I tuck the paper back under the liner and walk from the dresser into my parents' bathroom. I end up in front of the mirror over their sink, my body in overload. Time and space distort inside me. I don't know where I am. It's as if my feet lift from the earth, my body and brain separated by some wedge where I'm suspended in mid-air, disconnected from my house, from my neighborhood, from earth, from humanity.

It can't be true. How am I lovable if it is true? Who loves anyone from prison? If people find out my secret, then what?

My skin itches as if tiny ants crawl along the bones in my forearms and I scratch so hard, red streaks rise on my skin. I splash water onto my burning face but give up. None of it washes away what I know isn't there, but I think I'm coated with grime on my cheeks, hot to my hands. I can't stop splashing my face to get rid of the gritty scratch in my eyes and to rinse the sourness in my mouth.

Born in prison? Nobody's born in prison.

Then something sinks in. My "real" mother's an addict and criminal. My "real" home is a prison.
While I don't understand until decades later, the trauma of learning about my prison birth sent me into a deep dive, an emotional lockdown behind a wall which imprisoned me for almost twenty years. The letter forced me into an impossible choice between two mothers, two worlds far apart. One mother in prison, behind bars, a criminal, a drug addict, a woman who tugs at me, her face and voice, images and her sound buried deep in my subconscious. The other mother, the one I face every day, the one who keeps fresh bouquets of flowers on our teak credenza. I don't connect with this mother.

I'm not hers. Not theirs.

It's the first and last time I read the letter, and I've never seen it again. I don't need to, for every word is imprinted in my brain and it's given me all the proof I need. I'm not the daughter of the mother and father who toss Yiddish quips back and forth, the mother who spends her Saturday afternoons throwing clay with a pottery teacher, then comes home with darling miniature ceramics vases. The mother who writes poetry with a Mont Blanc fountain pen and uses the same to correct her students' papers, the mother who cans cherries and whips the best whipped cream ever. The mother who says, "I love you, Pet," so many times I want to smack her. The mother I remind more days than not, "You're not my mother anyway," as I push her away when she tries to hug me.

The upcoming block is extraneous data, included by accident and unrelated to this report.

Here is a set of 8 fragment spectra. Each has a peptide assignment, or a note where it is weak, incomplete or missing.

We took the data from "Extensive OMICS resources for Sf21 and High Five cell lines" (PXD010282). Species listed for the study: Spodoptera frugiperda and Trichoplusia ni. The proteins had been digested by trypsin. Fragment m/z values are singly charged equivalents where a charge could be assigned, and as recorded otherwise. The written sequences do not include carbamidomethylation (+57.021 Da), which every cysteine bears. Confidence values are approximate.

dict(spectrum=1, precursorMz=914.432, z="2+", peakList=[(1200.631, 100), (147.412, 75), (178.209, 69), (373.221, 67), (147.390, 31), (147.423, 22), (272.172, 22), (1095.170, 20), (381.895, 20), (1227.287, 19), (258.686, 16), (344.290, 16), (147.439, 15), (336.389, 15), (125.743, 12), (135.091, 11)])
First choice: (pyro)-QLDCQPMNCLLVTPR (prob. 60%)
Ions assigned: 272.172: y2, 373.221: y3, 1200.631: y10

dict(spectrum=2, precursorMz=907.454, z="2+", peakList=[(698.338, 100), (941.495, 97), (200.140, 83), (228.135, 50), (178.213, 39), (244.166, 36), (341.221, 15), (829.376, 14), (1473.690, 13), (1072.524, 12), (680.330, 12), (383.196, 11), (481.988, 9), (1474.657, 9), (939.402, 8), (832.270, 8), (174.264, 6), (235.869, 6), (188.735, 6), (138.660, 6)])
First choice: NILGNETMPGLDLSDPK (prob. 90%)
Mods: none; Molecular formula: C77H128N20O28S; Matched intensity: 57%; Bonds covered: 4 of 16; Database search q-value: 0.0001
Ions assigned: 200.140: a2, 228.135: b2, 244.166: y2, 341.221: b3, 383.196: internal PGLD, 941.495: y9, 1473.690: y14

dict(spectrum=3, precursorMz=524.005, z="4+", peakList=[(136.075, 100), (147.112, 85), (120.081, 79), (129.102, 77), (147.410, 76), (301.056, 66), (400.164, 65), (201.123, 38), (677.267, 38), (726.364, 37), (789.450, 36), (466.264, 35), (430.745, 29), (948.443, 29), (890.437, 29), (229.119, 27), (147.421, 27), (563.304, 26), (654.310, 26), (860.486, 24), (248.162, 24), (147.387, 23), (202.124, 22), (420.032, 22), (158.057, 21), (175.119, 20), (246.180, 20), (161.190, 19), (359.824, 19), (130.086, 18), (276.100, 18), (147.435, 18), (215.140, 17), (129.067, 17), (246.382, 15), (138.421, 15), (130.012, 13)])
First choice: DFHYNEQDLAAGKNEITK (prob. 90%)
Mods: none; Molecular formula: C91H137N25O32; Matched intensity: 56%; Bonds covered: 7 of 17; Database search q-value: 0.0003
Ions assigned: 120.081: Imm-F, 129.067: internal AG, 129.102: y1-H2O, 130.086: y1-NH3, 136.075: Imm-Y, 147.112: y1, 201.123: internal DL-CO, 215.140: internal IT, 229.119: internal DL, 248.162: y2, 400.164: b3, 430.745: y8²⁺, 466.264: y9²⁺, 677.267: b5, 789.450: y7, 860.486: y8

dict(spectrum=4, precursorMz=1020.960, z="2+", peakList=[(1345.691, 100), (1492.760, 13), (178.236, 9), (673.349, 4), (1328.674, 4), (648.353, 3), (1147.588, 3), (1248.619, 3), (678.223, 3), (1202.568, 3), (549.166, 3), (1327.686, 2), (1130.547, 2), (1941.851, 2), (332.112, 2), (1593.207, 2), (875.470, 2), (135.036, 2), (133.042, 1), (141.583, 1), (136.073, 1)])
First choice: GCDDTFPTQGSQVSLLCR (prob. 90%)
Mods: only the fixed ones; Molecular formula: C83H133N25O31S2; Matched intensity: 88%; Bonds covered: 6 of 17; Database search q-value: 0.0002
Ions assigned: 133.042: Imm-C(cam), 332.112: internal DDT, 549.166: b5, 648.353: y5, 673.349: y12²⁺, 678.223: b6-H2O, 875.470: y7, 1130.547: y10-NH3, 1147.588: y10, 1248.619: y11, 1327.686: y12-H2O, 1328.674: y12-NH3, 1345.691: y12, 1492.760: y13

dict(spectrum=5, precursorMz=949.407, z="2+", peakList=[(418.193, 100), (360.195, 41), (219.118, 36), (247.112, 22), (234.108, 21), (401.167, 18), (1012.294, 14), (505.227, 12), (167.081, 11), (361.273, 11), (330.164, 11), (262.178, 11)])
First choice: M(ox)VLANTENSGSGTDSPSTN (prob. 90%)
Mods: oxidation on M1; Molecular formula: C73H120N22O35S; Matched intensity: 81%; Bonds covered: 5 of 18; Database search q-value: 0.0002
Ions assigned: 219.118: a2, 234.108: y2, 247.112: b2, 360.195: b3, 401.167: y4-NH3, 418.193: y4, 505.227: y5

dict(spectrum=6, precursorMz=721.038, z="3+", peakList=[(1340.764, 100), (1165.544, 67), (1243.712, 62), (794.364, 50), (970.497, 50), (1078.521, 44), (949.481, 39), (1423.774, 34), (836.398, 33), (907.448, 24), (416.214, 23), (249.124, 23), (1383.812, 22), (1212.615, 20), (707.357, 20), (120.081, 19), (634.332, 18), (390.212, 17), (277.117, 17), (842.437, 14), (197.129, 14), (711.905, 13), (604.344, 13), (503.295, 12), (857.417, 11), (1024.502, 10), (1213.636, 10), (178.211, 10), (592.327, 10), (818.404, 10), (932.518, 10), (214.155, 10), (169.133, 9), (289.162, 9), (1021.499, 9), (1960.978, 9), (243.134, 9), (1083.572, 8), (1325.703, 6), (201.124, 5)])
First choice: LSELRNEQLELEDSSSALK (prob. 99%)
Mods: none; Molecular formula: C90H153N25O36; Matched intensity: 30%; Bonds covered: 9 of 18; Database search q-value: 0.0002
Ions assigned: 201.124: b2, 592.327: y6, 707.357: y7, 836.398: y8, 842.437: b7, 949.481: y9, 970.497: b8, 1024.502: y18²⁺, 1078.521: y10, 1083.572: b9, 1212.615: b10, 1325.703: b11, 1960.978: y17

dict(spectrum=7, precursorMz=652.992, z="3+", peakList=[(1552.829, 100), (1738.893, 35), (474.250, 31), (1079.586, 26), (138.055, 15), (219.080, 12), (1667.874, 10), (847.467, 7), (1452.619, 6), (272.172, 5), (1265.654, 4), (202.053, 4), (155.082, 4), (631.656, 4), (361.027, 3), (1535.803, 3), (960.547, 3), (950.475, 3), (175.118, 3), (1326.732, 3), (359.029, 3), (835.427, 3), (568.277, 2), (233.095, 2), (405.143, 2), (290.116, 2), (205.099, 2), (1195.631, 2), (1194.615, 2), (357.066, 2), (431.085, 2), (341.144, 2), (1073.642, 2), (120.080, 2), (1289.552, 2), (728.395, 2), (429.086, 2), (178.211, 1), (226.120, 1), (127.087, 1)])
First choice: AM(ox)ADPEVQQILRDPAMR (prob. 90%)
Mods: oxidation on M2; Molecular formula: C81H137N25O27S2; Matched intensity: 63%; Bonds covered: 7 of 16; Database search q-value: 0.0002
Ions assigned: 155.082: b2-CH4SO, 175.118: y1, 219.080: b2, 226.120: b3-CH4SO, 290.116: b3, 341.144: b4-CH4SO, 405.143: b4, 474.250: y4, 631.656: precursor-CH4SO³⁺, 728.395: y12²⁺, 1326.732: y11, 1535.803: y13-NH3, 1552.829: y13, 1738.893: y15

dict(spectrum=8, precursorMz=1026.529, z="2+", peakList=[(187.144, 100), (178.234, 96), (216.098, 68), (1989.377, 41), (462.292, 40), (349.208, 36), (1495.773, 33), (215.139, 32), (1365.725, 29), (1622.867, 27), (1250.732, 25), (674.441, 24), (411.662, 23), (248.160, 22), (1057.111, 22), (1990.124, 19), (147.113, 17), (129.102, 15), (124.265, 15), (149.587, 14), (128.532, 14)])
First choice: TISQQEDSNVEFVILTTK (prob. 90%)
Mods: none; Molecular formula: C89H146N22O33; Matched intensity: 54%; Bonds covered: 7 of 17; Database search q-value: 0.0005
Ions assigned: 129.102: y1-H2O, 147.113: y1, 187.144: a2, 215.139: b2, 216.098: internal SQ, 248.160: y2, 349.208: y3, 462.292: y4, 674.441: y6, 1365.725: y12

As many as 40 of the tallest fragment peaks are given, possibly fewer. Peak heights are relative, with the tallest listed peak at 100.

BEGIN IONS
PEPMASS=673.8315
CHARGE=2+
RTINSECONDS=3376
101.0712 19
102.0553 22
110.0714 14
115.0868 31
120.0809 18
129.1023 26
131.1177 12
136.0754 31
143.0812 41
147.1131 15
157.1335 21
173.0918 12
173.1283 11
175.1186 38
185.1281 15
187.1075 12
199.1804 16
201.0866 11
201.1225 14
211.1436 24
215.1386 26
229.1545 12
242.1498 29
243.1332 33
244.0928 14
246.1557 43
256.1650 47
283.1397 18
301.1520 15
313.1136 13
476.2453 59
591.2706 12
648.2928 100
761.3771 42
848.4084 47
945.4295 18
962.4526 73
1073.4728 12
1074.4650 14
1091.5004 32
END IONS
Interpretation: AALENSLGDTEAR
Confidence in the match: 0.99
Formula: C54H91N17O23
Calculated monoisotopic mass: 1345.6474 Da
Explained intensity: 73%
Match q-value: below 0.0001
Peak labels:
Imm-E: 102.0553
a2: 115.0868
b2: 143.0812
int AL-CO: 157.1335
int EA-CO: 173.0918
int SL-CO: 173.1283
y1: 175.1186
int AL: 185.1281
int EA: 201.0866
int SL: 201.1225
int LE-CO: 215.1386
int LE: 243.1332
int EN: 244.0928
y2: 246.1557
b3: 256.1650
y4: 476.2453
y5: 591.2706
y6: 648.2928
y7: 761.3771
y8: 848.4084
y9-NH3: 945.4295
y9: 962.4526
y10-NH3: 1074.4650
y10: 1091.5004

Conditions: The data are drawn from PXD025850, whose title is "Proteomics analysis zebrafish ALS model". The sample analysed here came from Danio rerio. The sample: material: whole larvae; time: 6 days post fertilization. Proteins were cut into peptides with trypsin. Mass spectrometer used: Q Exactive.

The mother who waits for me in my ballet training every Saturday.

Don't think about it. It's not true, none of it happened. Not even the letter.

Some things we need to unthink and erase, just to keep living. To even stay alive. But the secrets we bury stay with us forever, glued to our insides like sticky rice.

Everything moves in slow motion as if on a conveyer belt at dinner the night of the letter. The voices of my family sound faint, like an echo far away. I forget I've ever read the letter, forget everything in it. Gone. Zip. Out of my mind and never shows up until another flash in another month. Maybe not a month, maybe eight. I forget this too. It never stays in my brain or anywhere inside me long enough for me to grasp it, but something this big can't hide for long.

I convince myself, "If I don't think of it, then it's not true. It never happened. I never read the letter. I wasn't born in prison."

But that doesn't mean it's not there. It seeps out of me like poison trapped in the pus of a balloon-sized blister.

My life-long battle begins when I force my brain to divorce from reality. It's the only way to metabolize what I've just learned. I was born in prison.